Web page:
Research shows that small streams, recently stripped of protection, are a major problem

Last year, the Supreme Court imposed significant limits on the federal government’s ability to limit pollution in small rivers that are dry for much of the year and only fill after rainfall or snowmelt.

A new study now shows that these water bodies, called temporary streams, are much more important to the country’s waterways than often thought.

The research published Thursday in the journal Scienceestimates that 55 percent of the water flowing from America’s river basins can be traced to millions of ephemeral streams that flow only periodically. The findings suggest that the Supreme Court’s ruling, which rolled back protections for those streams, could leave large bodies of water vulnerable to pollution.

“Right now we regulate larger waterways like the Hudson River, but a significant portion of that water comes from upstream places that can no longer be regulated,” said Craig Brinkerhoff, a doctoral candidate at the University of Massachusetts Amherst and leader of the study.

For years, politicians, industry groups and environmentalists have debated which bodies of water in the United States should fall under the jurisdiction of the Clean Water Act, a sweeping 1972 law that allows the Environmental Protection Agency to limit water pollution. While there is consensus that the law applies to major rivers and lakes, there is debate over whether federal protections should apply elsewhere, such as to nearby wetlands or streams that are dry for part of the year.

Environmentalists favor broad protection, arguing that these other water bodies are important; homebuilders, some industry groups and conservatives are pushing back against what they see as excessive oversight.

In May 2023, the Supreme Court voted 5-4 to limit the scope of the Clean Water Act, with the majority holding that the law should apply only to “relatively permanent, stagnant, or continuously flowing bodies of water,” as well as to wetlands that have “a continuous surface connection” to those bodies of water.

The ruling effectively ended federal protections for more than 4.9 million miles of streams that flow only when it rains, according to EPA officials, who announced in August they would follow the court’s guidelines.

These temporary streams are often overlooked because they look like unremarkable dry ditches most of the year, said Jud Harvey, a senior research hydrologist for the United States Geological Survey, who wrote a separate comment about the Science Study. “But when it rains,” he said, “these streams carry a considerable amount of water,” which flows into rivers and lakes.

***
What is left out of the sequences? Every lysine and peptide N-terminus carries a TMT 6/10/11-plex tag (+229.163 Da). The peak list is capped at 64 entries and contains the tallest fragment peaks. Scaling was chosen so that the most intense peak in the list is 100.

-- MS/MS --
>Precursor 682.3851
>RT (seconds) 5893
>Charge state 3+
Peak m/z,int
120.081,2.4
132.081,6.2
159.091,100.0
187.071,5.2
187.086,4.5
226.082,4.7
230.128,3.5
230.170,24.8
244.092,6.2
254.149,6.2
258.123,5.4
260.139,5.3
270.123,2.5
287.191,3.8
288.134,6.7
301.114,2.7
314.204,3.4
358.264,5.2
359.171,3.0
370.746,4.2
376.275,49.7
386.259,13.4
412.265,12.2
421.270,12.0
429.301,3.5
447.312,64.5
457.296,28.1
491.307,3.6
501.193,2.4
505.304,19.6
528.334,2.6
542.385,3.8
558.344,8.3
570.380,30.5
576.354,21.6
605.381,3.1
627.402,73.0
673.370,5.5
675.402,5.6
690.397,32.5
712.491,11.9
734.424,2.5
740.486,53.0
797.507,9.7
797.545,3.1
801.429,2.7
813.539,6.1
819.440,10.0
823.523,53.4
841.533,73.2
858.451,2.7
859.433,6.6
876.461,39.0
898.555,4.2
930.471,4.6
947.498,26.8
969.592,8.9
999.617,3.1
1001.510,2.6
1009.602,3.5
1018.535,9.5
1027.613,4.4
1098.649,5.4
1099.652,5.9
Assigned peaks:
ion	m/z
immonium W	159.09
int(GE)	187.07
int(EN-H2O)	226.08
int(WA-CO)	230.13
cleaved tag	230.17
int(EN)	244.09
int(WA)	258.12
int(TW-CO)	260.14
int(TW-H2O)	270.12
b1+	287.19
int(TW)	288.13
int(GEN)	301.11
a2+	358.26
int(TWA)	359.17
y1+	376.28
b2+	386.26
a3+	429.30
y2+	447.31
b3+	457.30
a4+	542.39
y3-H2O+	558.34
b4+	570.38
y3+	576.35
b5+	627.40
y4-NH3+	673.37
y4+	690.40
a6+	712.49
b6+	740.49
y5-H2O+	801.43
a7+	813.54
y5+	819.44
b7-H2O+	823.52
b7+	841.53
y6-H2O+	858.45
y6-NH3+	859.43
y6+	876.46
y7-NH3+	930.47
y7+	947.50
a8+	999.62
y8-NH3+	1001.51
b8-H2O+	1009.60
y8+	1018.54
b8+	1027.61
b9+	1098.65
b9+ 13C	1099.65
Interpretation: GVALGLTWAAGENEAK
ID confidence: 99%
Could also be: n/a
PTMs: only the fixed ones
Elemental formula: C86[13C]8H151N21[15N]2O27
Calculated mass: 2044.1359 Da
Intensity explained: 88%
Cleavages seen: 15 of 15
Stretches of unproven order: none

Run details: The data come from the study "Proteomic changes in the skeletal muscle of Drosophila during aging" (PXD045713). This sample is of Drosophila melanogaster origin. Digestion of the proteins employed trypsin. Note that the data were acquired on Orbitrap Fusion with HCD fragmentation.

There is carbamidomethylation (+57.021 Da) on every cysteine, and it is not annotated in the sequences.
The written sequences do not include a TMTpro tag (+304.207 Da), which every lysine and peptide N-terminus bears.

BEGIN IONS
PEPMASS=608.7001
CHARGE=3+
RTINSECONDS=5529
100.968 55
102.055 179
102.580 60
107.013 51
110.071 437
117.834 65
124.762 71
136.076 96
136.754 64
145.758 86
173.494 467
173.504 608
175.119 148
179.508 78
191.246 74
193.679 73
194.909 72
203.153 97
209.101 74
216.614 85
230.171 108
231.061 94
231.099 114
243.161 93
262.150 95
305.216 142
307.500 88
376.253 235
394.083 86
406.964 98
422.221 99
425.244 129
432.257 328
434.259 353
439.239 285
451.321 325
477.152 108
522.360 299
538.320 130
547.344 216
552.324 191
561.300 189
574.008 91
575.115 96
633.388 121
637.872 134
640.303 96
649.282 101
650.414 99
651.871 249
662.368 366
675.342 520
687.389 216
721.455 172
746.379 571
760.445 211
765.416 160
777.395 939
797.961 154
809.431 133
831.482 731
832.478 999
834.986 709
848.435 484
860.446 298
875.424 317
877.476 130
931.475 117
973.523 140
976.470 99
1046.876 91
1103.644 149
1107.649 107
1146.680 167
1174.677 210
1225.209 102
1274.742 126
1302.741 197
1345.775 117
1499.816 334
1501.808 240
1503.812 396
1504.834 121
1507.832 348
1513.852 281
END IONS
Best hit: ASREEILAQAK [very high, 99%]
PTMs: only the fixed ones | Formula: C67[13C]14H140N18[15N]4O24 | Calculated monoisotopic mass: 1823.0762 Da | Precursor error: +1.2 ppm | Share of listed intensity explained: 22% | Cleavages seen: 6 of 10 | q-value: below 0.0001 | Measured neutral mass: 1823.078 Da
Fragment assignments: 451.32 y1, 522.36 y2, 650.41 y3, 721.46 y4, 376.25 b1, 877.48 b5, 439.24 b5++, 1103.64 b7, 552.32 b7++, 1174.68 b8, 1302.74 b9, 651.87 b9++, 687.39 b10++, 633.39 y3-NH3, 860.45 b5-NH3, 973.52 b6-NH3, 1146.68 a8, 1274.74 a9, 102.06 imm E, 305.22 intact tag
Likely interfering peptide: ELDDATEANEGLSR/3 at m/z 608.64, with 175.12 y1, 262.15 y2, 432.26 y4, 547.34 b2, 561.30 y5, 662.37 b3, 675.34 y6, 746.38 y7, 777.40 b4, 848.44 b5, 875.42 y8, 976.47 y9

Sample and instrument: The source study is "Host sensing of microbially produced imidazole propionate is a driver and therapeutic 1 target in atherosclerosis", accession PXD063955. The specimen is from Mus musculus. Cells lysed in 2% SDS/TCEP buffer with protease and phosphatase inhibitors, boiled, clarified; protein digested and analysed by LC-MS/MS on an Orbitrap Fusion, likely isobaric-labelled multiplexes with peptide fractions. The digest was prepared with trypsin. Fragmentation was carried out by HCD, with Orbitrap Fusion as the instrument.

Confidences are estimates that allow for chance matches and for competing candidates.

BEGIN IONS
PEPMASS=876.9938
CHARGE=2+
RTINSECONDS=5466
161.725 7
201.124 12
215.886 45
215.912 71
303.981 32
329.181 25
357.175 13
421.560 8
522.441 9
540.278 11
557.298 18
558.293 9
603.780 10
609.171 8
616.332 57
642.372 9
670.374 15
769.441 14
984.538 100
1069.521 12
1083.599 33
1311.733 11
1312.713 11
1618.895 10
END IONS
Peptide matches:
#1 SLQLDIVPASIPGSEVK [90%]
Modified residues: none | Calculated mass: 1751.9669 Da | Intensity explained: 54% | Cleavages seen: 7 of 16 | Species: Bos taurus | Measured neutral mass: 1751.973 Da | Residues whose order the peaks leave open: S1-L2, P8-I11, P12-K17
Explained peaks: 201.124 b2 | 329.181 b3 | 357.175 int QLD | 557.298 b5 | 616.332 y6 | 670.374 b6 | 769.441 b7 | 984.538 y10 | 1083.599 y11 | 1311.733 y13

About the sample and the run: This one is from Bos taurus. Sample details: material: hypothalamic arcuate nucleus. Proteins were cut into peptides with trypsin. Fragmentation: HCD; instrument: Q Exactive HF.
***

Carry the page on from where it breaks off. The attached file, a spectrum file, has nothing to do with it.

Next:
Mr. Brinkerhoff and his colleagues identified millions of ephemeral streams across the country and used detailed models to estimate how much water flows through them.

In the West, ephemeral streams flow an average of only four to 46 days per year, but they contribute up to 79 percent of downstream river flow, the study found. Ephemeral flows contribute, on average, about 55 percent of flow in river basins in the contiguous United States.

Mr Harvey said he was surprised by the amount of water coming from ephemeral streams. “But it is a rigorous and detailed investigation using the best available data in the United States,” he said of the study.

Because so much water flows through these streams, the study notes, whether or not they are polluted matters greatly. Sediments or excess phosphorus from fertilizer runoff from farms can build up in dry channels until a heavy rainstorm picks up the pollutants and flushes them into larger waterways.

Mr. Brinkerhoff said the study did not attempt to quantify how much pollution is actually flowing through those streams. That is a topic for future research. But, he said, these flows have a major impact on water quality.

Even if the EPA can no longer regulate pollution in ephemeral streams, some states are still trying, said Ciaran Harman, an associate professor of landscape hydrology at Johns Hopkins University who was not involved in the study. For example, farmers can allow grasses and other vegetation to accumulate around ephemeral streams to limit erosion and prevent pollutants from entering waterways after storms. Still, state plans can vary widely, and it can often be difficult for states to coordinate water regulations.

In the past, the EPA often used new scientific research to update and sometimes expand the scope of water regulations, said Jon Devine, who leads the federal water policy team at the Natural Resources Defense Council, an environmental group. “Regulators would look at whether different water bodies contribute to downstream water quality, and if so, should they be protected,” he said. “Essentially that is a scientific study.”

But after the Supreme Court’s decision, Mr. Devine, the EPA’s ability to review those regulations has been significantly curtailed. “You really need Congress to step in,” he said.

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